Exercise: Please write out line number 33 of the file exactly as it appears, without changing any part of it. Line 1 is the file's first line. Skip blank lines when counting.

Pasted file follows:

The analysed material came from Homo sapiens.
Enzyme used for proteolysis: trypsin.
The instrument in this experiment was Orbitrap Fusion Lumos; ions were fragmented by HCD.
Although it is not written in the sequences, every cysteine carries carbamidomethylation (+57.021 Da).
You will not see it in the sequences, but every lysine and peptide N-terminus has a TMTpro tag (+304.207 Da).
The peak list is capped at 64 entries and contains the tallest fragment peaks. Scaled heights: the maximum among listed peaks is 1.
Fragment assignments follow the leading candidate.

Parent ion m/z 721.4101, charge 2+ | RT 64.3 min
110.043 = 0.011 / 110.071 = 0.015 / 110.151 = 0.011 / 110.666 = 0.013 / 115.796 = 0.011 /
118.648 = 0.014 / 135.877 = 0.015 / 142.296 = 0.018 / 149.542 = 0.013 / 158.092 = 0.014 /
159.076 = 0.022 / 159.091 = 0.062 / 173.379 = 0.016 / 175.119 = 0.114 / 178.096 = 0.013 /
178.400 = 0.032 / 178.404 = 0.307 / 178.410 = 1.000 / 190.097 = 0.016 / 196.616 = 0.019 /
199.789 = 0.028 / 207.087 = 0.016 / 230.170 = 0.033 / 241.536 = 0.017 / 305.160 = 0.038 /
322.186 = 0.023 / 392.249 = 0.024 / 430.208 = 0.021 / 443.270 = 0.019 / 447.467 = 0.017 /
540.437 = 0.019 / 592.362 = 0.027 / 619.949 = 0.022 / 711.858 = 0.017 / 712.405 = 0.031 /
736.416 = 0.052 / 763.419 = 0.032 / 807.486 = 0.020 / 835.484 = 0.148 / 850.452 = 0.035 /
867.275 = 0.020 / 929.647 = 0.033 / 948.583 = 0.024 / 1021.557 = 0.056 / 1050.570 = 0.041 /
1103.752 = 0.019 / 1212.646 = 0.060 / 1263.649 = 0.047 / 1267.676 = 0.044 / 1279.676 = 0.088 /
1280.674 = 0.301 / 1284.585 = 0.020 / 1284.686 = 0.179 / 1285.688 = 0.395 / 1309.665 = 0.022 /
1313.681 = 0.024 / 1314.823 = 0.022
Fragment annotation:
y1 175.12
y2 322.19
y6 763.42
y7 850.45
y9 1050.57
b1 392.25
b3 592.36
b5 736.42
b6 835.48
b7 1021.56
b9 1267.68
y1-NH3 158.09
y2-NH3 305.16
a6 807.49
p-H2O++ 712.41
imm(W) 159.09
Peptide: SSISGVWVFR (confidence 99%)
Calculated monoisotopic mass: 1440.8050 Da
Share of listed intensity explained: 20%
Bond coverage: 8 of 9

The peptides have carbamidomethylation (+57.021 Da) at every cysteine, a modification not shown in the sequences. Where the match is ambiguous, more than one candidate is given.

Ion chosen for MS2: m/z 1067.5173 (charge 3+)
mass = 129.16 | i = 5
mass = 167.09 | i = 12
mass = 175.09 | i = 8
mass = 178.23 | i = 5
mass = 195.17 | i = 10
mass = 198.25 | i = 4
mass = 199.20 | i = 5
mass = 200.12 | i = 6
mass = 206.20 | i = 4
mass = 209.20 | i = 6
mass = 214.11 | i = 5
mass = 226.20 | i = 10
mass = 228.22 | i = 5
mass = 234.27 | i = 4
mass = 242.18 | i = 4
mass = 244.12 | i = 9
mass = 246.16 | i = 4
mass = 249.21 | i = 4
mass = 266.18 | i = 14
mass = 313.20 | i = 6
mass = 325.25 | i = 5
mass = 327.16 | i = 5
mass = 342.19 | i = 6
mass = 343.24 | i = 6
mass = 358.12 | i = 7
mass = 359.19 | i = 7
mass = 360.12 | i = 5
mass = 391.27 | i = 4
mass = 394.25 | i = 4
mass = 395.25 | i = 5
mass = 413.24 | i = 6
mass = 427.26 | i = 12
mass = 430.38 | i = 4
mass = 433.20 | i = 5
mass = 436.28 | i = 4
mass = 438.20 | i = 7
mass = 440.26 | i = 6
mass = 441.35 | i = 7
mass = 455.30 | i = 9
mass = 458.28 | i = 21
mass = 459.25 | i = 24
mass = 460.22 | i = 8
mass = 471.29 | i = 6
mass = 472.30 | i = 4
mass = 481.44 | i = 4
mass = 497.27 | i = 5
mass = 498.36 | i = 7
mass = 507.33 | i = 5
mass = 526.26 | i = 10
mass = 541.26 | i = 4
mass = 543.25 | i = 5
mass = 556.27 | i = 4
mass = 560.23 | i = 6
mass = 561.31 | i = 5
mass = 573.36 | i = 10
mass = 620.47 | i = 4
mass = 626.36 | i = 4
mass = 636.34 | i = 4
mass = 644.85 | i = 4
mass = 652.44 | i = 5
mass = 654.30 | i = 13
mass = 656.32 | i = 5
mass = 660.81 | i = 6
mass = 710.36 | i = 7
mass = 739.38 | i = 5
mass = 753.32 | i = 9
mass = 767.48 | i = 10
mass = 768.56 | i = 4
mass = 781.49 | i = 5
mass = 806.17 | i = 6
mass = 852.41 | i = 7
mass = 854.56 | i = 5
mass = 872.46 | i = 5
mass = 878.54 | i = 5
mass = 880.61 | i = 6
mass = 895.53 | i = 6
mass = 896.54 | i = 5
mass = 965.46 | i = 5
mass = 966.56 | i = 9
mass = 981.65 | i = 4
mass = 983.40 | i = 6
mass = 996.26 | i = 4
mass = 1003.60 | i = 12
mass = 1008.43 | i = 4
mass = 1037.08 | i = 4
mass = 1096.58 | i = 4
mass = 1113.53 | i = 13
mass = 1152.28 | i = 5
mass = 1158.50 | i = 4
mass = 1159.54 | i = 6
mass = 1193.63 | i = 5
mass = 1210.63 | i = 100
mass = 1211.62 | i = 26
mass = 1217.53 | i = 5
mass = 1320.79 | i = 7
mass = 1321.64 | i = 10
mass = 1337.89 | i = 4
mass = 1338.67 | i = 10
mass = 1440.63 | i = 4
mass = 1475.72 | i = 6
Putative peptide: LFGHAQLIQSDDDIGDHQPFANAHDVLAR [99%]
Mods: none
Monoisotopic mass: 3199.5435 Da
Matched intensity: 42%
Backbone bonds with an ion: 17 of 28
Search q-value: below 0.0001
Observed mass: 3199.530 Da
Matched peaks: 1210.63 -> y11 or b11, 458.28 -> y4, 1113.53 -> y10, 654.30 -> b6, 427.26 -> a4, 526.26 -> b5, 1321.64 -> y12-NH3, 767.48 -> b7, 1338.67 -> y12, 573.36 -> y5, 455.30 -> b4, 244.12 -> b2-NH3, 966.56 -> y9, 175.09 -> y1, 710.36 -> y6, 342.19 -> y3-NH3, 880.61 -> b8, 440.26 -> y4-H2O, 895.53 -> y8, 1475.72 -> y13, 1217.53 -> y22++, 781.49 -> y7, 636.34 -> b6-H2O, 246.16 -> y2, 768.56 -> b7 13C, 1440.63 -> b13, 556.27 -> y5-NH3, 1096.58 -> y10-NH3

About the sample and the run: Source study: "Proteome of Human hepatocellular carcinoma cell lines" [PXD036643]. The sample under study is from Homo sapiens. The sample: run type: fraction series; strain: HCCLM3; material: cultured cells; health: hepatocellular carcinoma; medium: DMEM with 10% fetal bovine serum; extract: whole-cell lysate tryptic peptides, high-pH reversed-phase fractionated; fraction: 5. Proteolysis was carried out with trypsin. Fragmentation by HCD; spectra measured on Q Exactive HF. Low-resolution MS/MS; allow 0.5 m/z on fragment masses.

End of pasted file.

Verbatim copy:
y1-NH3 158.09